- looks up the hashed key (that is in the appsettings.json)
- then decrypts the value for that key.
So with these pieces in place, we have the components for decrypting the settings in the bridge class.
Before looking at the bridge, we will look at injecting functionality to validate the settings.
By injecting a settings validator into the bridge class, we have the ability to catch any problems before the rest of our code tries to use the values (encrypted or not).
The class implements an interface that validates the settings and returns a boolean to indicate success or failure. If validation has failed, an AggregateException instance is available that holds one or more validation exceptions.
There are more elegant ways in which this can be approached, but I used this approach for simplicity to illustrate the principle of injecting a validator into the bridge.
Once the validator is registered as a DI service, we are now ready to register the bridge class that takes both the decryptor and validator.
Take It To The Bridge
The example above is fairly self-explanatory at a high level. The constructor takes the IOptionsShapshot<MyAppSettings> to get the settings class that has been constructed by the DI service using the Options pattern. This gives us access to the bound object.
We then have a decryptor which is stored as an instance field for use by the property getters to decrypt values read from the settings object.
We then have a validator instance which we call immediately to validate the settings and throw an exception if there is a problem.
The three properties exposed are proxies to the underlying settings class, with decryption taking place where necessary.
The bridge class implements the IAppSettingsResolved interface which is an aggregate of three other interfaces.
This has been done to illustrate that the settings can be registered as multiple interfaces to allow for interface segregation as part of the SOLID approach. E.g. if a controller is only interested in the SQL Server connection string, it can just ask for that rather than the full IAppSettingsResolved. This makes it easier to implement just the required functionality in any mocks when unit testing or any other implementation you may want to register.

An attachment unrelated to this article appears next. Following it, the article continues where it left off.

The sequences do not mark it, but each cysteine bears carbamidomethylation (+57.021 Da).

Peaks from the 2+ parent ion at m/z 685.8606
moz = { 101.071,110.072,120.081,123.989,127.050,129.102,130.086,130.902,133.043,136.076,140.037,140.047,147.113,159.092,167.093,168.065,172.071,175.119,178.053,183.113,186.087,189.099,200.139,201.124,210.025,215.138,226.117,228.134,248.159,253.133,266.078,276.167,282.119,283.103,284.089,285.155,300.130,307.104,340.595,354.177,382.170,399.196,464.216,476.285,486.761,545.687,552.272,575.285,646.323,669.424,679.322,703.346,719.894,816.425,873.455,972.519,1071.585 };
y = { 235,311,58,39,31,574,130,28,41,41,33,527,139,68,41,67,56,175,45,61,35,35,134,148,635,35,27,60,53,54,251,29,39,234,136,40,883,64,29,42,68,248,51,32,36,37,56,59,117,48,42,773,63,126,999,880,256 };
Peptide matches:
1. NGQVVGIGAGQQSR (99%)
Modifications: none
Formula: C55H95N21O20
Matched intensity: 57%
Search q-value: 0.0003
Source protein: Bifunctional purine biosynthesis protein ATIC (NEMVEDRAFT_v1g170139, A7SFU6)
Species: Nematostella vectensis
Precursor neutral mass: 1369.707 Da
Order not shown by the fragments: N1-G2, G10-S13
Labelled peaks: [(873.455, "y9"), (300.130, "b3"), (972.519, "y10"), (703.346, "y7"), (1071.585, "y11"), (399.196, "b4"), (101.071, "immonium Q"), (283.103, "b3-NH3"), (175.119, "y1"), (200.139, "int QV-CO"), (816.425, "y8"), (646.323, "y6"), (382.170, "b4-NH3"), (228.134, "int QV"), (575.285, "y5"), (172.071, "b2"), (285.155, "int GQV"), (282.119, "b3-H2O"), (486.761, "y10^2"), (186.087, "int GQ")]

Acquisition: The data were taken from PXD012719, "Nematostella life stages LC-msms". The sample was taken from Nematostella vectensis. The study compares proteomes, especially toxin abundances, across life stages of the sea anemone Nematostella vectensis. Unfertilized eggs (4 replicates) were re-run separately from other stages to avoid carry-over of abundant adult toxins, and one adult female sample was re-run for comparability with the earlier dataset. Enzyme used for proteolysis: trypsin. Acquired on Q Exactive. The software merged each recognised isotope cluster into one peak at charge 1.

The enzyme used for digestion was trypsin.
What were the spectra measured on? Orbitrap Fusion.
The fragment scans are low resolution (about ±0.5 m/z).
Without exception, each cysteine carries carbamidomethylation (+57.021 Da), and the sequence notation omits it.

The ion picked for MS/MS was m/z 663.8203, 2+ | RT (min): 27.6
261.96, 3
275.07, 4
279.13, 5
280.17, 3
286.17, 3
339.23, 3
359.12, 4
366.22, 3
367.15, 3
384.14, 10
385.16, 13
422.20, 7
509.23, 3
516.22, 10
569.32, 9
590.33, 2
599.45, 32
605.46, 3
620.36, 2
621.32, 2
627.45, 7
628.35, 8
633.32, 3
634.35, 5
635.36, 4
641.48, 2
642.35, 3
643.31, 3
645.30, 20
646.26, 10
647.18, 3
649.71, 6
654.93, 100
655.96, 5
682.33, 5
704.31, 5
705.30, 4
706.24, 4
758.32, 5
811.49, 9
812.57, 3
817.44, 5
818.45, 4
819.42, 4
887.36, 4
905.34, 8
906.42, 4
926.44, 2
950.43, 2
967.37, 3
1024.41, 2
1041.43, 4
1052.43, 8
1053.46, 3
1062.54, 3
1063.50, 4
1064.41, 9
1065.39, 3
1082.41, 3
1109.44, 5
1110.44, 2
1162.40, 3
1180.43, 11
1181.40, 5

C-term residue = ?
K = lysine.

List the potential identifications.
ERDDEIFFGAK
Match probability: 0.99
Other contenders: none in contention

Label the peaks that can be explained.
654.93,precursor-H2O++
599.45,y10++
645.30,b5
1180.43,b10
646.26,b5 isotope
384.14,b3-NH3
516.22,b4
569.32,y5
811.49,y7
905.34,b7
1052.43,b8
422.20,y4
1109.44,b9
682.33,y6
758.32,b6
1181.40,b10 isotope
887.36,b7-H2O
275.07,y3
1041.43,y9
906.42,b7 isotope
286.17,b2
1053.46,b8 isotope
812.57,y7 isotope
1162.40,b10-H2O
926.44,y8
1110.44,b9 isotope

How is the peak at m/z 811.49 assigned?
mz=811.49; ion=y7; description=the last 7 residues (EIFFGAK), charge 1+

The registration above uses the service for IAppSettingsResolved to resolve the three other interfaces.
Having described the working parts above, we can come back to the ConfigureSevices method to tie it together.
Here we have done the following
- Registered an IOptionsSnapshot<MyAppSettings> using the Configure method to bind the “MyAppSettings” configuration section to an object instance
- Registered a decryption algorithm
- Registered a class instance to decrypt the key/value pairs in the Secrets dictionary using the algorithm
- Registered a class instance to validate the settingsop
- Registered a class instance to act as the bridge/proxy to the IOptionsSnapshot<MyAppSettings> and decrypt the values
- Registered the resolved bridge class using its multiple exposed interfaces for finer grained use
With the last of these in place, our controllers and any other dependant classes can choose whether to get the settings as a whole via IAppSettingsResolved or one of the finer grained interfaces
- IAppSettings – the non-encrypted values
- ISqlConnectionString – the decrypted SQL connection string
- IOracleConnectionString – the decrypted Oracle connection string
Taking Things Further
That wraps up this series of posts for now, but you may want to take things further now that the settings class can have functionality injected into it. Possibilities include
- Using connection string builders to create connection strings using multiple properties (some encrypted, some not) from the bound object
- Using the ICryptoFactory instead of ICryptoAlgorithm to use multiple algorithms for different properties
Don’t forget, the full source code including a WPF app to encrypt the settings dictionary can the downloaded from the Github repo at https://github.com/configureappio/ConfiguarationBridgeCrypto
Thanks for reading.